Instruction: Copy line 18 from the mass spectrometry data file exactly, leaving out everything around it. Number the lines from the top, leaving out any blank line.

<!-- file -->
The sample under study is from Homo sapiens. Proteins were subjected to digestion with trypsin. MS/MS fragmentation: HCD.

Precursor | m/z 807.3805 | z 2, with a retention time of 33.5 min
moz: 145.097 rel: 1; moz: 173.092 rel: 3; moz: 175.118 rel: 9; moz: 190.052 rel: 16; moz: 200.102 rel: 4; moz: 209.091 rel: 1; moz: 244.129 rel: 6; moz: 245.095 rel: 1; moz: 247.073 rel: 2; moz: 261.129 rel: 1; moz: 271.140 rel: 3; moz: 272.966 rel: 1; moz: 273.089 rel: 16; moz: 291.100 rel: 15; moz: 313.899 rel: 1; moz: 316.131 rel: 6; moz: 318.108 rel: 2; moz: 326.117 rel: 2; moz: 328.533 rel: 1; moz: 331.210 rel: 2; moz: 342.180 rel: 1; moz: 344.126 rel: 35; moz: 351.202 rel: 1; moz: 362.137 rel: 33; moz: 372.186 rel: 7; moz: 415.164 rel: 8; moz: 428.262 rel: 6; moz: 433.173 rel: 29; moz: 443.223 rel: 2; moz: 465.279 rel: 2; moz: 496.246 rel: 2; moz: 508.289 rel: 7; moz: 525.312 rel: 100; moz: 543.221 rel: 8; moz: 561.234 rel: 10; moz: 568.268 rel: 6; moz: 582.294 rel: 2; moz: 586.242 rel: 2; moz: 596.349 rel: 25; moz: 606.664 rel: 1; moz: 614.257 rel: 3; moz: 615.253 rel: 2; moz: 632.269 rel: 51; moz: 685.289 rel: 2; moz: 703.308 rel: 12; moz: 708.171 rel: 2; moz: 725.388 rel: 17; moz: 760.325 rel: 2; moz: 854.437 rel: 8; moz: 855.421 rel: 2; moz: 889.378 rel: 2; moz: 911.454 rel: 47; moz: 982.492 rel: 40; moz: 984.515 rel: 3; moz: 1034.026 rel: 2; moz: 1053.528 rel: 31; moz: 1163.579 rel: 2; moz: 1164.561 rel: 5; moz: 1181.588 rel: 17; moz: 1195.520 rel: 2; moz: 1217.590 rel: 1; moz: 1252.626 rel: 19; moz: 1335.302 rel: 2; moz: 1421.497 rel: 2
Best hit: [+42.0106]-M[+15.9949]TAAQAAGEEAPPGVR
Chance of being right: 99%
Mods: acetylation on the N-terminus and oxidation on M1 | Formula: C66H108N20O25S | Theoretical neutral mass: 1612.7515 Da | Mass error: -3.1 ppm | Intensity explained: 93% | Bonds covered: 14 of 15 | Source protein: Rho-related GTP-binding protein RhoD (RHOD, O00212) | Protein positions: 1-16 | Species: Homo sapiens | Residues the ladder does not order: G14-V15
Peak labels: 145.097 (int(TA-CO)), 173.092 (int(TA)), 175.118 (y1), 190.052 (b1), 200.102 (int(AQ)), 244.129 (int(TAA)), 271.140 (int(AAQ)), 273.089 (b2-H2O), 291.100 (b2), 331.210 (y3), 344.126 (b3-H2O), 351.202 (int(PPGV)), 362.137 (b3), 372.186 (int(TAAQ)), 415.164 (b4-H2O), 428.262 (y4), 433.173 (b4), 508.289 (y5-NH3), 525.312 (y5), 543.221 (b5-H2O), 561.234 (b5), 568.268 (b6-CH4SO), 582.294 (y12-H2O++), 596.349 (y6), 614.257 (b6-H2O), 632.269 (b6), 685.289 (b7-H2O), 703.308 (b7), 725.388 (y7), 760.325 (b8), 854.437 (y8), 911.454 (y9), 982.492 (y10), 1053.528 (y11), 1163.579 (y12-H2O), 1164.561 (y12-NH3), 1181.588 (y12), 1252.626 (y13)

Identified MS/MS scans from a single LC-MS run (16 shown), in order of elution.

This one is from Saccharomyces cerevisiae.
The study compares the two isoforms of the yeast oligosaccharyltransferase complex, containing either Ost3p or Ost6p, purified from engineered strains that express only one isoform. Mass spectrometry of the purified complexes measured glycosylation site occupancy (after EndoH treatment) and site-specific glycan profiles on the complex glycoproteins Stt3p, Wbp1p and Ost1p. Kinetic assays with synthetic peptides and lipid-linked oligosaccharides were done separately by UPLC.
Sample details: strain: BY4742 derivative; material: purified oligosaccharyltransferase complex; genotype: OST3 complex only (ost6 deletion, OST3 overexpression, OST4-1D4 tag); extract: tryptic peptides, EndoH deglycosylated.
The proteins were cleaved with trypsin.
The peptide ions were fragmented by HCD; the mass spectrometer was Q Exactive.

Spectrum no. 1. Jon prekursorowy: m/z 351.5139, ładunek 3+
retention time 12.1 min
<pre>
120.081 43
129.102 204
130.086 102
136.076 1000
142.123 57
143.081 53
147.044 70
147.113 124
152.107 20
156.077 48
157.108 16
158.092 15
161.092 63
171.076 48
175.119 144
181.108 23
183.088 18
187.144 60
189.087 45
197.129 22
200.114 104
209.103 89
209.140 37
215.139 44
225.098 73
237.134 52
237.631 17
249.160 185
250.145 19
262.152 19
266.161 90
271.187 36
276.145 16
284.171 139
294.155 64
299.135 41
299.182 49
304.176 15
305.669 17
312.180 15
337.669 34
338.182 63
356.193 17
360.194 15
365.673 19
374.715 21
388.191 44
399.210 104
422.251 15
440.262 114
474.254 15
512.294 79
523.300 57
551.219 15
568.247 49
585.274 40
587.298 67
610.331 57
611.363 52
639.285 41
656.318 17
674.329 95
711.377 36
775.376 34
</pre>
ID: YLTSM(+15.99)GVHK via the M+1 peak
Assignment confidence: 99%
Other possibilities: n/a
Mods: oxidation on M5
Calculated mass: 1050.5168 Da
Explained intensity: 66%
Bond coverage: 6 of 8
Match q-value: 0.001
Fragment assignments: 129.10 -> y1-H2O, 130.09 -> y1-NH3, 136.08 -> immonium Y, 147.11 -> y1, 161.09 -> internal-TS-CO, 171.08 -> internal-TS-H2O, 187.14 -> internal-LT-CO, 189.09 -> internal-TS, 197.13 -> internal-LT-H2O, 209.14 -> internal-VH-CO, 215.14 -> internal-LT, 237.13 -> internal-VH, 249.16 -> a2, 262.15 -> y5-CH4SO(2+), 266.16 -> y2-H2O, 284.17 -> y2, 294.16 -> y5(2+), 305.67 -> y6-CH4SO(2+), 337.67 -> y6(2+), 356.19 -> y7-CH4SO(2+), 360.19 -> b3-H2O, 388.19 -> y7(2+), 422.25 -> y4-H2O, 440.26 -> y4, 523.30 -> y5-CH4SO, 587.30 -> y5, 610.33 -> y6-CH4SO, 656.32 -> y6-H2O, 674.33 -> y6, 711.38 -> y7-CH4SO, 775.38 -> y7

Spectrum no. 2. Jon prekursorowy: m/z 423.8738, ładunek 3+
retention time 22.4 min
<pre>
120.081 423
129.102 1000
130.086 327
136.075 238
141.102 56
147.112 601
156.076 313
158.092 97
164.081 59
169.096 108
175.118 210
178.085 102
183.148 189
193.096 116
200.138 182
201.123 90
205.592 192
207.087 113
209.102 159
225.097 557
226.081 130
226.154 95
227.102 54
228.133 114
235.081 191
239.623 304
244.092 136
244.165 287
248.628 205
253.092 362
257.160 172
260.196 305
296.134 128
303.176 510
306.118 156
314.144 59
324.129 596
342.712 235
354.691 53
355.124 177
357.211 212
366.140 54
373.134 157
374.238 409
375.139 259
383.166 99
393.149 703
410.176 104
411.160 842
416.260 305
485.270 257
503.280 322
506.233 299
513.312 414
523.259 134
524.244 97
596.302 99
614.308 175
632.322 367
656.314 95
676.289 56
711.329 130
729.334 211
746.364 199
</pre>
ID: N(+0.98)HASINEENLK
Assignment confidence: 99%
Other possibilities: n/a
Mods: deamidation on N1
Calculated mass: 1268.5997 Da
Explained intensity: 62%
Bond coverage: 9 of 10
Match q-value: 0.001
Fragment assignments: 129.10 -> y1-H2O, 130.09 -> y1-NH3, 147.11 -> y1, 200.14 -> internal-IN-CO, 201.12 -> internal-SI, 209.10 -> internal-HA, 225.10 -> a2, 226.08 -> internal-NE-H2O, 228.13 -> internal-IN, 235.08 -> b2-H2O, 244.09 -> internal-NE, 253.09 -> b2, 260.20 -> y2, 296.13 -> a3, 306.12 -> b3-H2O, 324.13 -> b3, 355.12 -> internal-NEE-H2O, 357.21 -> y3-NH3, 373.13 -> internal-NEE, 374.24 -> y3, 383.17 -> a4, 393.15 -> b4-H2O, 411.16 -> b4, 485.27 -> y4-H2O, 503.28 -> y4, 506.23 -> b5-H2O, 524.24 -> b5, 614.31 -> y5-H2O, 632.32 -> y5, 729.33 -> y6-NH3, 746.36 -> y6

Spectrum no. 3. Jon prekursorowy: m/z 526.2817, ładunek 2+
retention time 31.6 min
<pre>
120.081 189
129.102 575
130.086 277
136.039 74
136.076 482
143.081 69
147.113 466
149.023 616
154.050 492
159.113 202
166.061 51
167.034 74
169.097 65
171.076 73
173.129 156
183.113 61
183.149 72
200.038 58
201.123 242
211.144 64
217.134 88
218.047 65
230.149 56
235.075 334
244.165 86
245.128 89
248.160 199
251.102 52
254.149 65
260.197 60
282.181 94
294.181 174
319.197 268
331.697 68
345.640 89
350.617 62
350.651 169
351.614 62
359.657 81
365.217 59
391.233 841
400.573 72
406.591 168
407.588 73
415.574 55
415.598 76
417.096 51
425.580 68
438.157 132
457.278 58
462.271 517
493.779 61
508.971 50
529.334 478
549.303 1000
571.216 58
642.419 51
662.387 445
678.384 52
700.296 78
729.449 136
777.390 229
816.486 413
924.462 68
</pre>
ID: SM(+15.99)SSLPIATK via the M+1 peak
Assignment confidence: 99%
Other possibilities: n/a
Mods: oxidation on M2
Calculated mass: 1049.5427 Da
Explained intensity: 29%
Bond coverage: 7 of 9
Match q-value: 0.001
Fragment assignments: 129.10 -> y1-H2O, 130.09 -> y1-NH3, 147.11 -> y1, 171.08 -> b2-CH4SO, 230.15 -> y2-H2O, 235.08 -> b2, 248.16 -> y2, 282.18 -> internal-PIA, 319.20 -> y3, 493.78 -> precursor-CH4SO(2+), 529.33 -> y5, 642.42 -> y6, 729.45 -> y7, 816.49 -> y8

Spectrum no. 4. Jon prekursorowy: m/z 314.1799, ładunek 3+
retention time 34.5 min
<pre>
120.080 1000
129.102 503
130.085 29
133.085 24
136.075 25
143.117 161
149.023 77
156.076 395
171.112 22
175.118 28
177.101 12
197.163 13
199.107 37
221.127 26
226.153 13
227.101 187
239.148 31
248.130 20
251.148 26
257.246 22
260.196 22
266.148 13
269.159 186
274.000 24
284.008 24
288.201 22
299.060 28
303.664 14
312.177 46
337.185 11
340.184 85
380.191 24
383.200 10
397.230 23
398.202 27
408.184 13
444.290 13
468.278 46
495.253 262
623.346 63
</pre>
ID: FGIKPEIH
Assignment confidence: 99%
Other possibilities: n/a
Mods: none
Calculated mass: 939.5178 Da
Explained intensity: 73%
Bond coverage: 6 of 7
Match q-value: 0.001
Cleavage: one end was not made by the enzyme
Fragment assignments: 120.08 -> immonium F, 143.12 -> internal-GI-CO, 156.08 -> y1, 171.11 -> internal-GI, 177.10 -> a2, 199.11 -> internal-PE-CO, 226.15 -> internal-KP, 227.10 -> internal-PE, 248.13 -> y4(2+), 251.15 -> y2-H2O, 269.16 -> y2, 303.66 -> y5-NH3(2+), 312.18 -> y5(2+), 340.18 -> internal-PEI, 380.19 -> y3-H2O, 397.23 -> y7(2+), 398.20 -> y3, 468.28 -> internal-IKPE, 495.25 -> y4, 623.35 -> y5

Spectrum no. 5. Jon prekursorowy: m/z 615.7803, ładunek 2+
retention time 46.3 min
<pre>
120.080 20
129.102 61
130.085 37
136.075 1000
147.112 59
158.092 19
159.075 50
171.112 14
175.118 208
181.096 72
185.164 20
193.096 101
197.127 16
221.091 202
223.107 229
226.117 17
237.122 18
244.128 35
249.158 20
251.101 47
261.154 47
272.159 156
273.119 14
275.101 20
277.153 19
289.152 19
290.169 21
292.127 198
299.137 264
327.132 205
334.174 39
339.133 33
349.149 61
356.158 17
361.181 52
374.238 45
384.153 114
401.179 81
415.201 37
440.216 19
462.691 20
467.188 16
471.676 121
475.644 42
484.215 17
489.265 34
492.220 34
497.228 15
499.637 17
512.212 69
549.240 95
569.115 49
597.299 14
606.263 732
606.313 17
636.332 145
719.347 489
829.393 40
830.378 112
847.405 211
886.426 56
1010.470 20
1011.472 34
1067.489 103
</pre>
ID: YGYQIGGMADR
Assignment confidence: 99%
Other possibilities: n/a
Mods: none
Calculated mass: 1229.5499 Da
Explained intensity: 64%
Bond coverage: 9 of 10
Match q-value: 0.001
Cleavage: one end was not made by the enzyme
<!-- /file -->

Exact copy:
129.102 204